INDIAN RIVER COUNTY — Nearly five years after a deadly shootout with the Indian River County Sheriff's Office at his Gifford home, Andrew Coffee IV convinced a jury that he wasn't at fault for the chaos and the death of his girlfriend in its wake.
But Friday's decision isn't the end of his legal matters, nor does it end the dispute about the issues with the raid.
Here's what led to Friday's verdict, and what more could come from the case surrounding the death of 21-year-old Alteria Woods.
1. How did the shootout happen?
On March 19, 2017, a Sheriff’s Office Special Weapons and Tactical team went to Coffee's home in the 4500 block of 35th Avenue with a search warrant. Several family members, along with Coffee's girlfriend, Alteria Woods, were inside the home.
Coffee IV told the court he was asleep at the time the SWAT team arrived. He woke up and thought he was being robbed. Coffee said he saw what appeared to be a rifle sticking through an open bedroom window pointed at him. That's when he fired a .45-caliber pistol out of the window, shooting two or three times.
The SWAT team returned fire, striking and killing Woods in the process.
2. Who was Alteria Woods?
Woods’ family said Alteria Woods was an honor student, had attended Indian River State College and worked as a pharmacy technician at a Publix store in the Ryanwood Plaza on 58th Avenue west of Vero Beach. She was studying to become a pharmacist.
Community members organized a "Justice 4 Alteria Woods" march following her death.
Following Friday's verdict, Mary Sherris, an attorney representing Woods' family, issued a statement and said they were satisfied with the jury's conclusion.
“The Woods family never blamed Andrew 'A.J.' Coffee IV for the death of their daughter, Alteria Woods," Sherris said. "They are happy with the jury’s verdict and that justice prevailed today.”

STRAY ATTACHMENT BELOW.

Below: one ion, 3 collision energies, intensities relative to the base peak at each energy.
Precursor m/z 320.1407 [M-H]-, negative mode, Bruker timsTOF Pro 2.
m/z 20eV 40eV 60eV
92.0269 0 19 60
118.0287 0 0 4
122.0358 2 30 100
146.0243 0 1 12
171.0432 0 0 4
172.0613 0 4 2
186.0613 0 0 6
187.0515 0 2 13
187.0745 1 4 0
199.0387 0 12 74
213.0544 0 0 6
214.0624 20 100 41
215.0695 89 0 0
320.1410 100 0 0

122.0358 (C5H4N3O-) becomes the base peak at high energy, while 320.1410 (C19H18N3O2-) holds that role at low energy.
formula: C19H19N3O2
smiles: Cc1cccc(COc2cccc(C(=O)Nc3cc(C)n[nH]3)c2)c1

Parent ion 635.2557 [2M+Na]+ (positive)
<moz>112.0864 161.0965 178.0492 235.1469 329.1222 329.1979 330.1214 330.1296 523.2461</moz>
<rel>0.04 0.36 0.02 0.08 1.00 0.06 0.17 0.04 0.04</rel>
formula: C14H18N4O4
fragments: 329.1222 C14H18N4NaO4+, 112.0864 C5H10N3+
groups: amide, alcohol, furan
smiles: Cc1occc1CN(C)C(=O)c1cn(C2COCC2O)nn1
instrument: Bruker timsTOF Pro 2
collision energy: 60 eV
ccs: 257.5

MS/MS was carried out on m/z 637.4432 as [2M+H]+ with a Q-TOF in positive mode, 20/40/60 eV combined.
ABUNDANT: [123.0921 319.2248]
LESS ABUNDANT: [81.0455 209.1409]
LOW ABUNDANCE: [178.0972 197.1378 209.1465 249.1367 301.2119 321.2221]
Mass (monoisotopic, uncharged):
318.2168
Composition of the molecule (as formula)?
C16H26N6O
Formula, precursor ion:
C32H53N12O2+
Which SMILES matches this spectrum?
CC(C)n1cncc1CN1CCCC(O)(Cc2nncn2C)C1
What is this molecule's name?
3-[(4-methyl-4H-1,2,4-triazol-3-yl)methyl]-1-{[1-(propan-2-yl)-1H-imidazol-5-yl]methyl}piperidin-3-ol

3. Why did the jury choose to acquit Coffee on the most serious charges?
The jury said Coffee, 27, was not guilty of second-degree felony murder for Woods' death, three counts of attempted first-degree murder of a law enforcement officer by discharging a firearm, and one count of shooting or throwing a deadly missile.
"We argued successfully, clearly, that there was some overreaction and overreach by the sheriff's department on that raid," Coffee's attorney, Adam Chrzan, said. “They should have pulled back, they didn't. And this is what happens when you go into a volatile situation without all the information.”
4. Why is Andrew Coffee IV still facing prison time?
In a separate proceeding Friday, the jury convicted Coffee of one count of possession of a firearm by a felon. According to the Department of Corrections, Coffee was convicted of fleeing law enforcement in St. Lucie County in a 2010 incident, then battery on a law enforcement officer the following year.
At his sentencing Jan. 13, he faces a maximum prison term of 30 years.
5. Will the Sheriff's Office have to answer for the raid?
A grand jury in July 2017 cleared SWAT team members of any criminal charges and a Sheriff's Office internal investigation cleared them of any violations of policies and procedures.
Earlier this year, Woods’ mother, Yolanda Woods, filed a civil rights lawsuit in federal court against the Sheriff’s office and deputies involved in the raid. That lawsuit was put on hold pending the outcome of the trial.
Others inside the house the night of the raid have also filed federal lawsuits against sheriff’s officials.
Lamaur Stancil is the Treasure Coast regional economy reporter covering business and industries, including retail, tourism and hospitality. Contact him at 321-987-7179 or email@example.com and follow him at Lamaur Stancil on Facebook and @TCPalmLStancil on Twitter.
This article originally appeared on Treasure Coast Newspapers: Five things about the acquittal of Andrew Coffee IV: What you need to know